By Clarissa Ramon, Public Knowledge

This weekend, I attended the 14th annual Allied Media Conference hosted by the Allied Media Projects in Detroit Michigan. The conference brought together community organizers, media mobilizers, technologists, and social justice advocates from around the country to discuss the intersection of technology and media as a vehicle for social change.

Participants represented a wide variety of organizations and movements ranging from immigrant rights networks to prison reform efforts. As a representative of Public Knowledge, working with telecommunications policy at the federal level, it was interesting to see the application of that policy at the local community level.

For instance, thanks to the American Recovery and Reinvestment Act, the National Telecommunications and Information Administration was granted 4.7 billion dollars to deploy accessible broadband infrastructure, create and improve digital literacy and encourage sustainable adoption of broadband service. The funds are administered through the NTIA’s Broadband Technologies Opportunity Program. These BTOP grants were then distributed throughout various organizations, community anchor institutions and projects that focus on addressing the digital divide.

I was particularly impressed by the “Curriculum for Healthy Digital Ecologies” panel that included presenters from BTOP grantees Philadelphia’s Media Mobilizing Project, FIGHT, Open Technology Institute’s Philadelphia partners and Detroit Future Media. These representatives discussed the challenges and victories that came through working in communities to provide Internet access and computer training to foster a culture of digital awareness. Stories from instructors highlighted the positive change in individuals and communities that resulted from consistent access to the Internet and hardware.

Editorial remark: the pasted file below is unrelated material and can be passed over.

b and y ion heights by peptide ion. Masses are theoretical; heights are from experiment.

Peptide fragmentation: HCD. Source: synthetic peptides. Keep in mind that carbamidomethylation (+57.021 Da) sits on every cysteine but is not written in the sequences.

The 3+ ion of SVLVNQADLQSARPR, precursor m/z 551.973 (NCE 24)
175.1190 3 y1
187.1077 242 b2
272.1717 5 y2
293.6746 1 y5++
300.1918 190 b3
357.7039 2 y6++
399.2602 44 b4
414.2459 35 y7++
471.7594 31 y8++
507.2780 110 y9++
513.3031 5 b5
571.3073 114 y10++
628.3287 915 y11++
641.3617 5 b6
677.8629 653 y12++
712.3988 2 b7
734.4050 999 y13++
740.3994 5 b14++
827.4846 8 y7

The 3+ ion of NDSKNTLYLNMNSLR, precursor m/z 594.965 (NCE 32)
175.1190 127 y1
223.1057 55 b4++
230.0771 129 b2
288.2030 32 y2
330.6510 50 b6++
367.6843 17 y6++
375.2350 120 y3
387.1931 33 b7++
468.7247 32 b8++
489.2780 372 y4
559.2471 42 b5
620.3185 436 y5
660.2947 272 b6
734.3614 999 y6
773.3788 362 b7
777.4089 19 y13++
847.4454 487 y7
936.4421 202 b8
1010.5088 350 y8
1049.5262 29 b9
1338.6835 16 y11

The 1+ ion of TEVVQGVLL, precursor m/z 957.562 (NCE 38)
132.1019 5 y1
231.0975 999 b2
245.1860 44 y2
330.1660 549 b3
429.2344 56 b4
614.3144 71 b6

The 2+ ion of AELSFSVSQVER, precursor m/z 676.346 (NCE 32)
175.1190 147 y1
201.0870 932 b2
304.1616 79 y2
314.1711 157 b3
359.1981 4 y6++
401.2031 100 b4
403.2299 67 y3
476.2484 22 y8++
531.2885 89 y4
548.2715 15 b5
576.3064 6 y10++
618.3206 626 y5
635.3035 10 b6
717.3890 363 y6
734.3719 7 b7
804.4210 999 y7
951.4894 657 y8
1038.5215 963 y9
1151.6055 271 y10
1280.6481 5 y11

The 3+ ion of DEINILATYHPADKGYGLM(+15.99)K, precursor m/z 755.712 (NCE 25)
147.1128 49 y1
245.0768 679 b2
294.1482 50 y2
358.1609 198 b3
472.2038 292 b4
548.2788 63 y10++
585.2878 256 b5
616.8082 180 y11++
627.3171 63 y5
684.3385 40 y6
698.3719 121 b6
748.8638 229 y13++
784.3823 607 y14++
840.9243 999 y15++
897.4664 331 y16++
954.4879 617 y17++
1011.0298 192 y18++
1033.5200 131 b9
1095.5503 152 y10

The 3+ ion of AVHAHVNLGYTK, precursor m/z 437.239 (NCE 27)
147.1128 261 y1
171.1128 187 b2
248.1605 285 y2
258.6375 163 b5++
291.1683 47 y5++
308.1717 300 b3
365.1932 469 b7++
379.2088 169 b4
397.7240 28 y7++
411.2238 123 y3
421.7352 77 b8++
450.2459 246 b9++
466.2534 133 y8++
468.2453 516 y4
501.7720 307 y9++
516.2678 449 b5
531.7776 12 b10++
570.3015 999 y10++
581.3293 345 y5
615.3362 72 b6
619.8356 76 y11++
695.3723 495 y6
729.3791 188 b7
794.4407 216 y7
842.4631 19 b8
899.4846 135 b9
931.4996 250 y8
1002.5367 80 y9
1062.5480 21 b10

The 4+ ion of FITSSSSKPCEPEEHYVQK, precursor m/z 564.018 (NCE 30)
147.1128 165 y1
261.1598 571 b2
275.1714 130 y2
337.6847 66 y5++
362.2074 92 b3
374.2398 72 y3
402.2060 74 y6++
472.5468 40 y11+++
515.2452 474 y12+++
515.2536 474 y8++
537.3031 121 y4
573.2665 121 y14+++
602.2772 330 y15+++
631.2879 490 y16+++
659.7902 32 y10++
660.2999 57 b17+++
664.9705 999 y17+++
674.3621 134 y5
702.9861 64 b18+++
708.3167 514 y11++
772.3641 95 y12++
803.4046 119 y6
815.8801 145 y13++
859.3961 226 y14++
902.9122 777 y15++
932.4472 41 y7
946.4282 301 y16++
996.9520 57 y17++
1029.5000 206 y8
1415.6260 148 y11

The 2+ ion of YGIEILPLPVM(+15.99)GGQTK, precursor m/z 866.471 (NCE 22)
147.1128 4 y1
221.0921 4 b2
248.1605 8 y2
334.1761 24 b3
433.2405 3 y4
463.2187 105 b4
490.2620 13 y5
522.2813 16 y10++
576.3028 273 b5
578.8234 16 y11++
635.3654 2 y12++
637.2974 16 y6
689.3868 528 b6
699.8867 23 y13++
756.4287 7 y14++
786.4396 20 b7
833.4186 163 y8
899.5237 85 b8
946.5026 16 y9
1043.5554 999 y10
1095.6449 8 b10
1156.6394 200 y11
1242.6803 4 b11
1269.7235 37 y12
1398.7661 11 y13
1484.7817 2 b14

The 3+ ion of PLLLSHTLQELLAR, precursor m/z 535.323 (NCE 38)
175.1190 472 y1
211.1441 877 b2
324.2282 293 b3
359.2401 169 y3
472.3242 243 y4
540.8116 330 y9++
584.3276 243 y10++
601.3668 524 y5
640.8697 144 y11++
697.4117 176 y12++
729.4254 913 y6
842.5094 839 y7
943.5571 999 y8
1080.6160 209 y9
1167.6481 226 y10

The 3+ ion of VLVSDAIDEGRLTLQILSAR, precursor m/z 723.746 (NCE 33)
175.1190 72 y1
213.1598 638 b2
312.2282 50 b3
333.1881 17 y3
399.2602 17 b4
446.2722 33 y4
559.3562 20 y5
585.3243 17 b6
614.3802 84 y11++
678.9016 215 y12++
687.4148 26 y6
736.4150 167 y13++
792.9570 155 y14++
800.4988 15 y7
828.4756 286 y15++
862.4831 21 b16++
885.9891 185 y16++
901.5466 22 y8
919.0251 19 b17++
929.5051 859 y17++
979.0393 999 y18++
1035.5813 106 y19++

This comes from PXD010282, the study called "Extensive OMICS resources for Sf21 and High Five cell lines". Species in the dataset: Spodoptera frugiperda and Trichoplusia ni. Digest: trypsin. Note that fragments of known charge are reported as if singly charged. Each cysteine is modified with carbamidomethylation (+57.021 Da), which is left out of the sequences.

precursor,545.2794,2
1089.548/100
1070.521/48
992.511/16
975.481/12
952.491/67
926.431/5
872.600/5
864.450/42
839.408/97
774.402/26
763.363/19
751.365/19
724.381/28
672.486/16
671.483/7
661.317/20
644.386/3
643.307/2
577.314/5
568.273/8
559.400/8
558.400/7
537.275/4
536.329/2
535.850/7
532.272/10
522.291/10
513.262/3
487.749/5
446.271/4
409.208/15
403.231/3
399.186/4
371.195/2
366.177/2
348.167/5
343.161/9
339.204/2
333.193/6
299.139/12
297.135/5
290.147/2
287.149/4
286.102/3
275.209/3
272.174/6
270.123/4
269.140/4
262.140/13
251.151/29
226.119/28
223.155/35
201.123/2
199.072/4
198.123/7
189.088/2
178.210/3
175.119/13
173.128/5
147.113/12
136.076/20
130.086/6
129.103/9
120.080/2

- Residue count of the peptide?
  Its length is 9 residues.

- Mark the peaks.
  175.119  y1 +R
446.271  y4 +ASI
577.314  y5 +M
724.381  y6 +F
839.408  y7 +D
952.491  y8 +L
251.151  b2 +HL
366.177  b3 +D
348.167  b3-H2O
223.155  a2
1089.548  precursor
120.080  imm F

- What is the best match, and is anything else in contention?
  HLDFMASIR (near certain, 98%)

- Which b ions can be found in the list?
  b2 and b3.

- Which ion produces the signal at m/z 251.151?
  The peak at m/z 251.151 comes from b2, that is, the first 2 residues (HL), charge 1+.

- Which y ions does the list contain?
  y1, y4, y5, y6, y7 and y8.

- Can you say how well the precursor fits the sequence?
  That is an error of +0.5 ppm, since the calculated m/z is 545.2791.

But despite these gains, how can these communities be encouraged to tell their stories? How will communities change as a result of increased access and literacy? How can these tools be used to address other societal issues?

Participants were invited to grapple with these questions as they moved through various “tracks” which allowed participants to follow conversations based on their area of interest or simply skip around to other discussions in an effort to broaden their perspectives.

For those more interested in the human element of living in a digital age, the Analog Media track and Transformative Art Space focused on creative hands on, sustainable activities. The inclusive nature of the activities did not discriminate on skill level, from the more technical Webmaking to the interactive Game Design & Play track, all were invited to stretch their imagination and learn.

Despite the fun activities, it was obvious that there is much work to be done in the media policy space. While the recent collective defeat of the AT&T/T-Mobile merger is seen as a success, it is clear that it is not that last time involvement will be crucial in future policy decisions surrounding media ownership. The Media Policy for Love & Justice track highlighted the work fellow public interest advocates are doing to protect the digital rights of users.

Digital rights that expand past spectrum licenses down to community radio licenses and the ability to mobilize against immigrant raids. Rights that are left out of FCC regulation such as exorbitant prison phone rates that affect communities with loved ones in prison and in detention centers.

In today’s digital age, you would be hard pressed to find an organization, movement or individual dedicated to change who do not view their Internet presence, digital expertise and media savvy as crucial tools. But what happens to movements who lack access to basic digital tools like the Internet?

How do under-served communities gain access to reliable infrastructure? How can communities be encouraged to use technology in way that benefits their respective communities? How do marginalized communities who are traditionally left out of mainstream media ensure their stories are told? Can they be equipped to tell their own?

The AMC succeeded in bringing these questions to the forefront of our conversations. While it is clear that much work needs still needs to be done at all policy levels, it was very inspiring to see all the successes.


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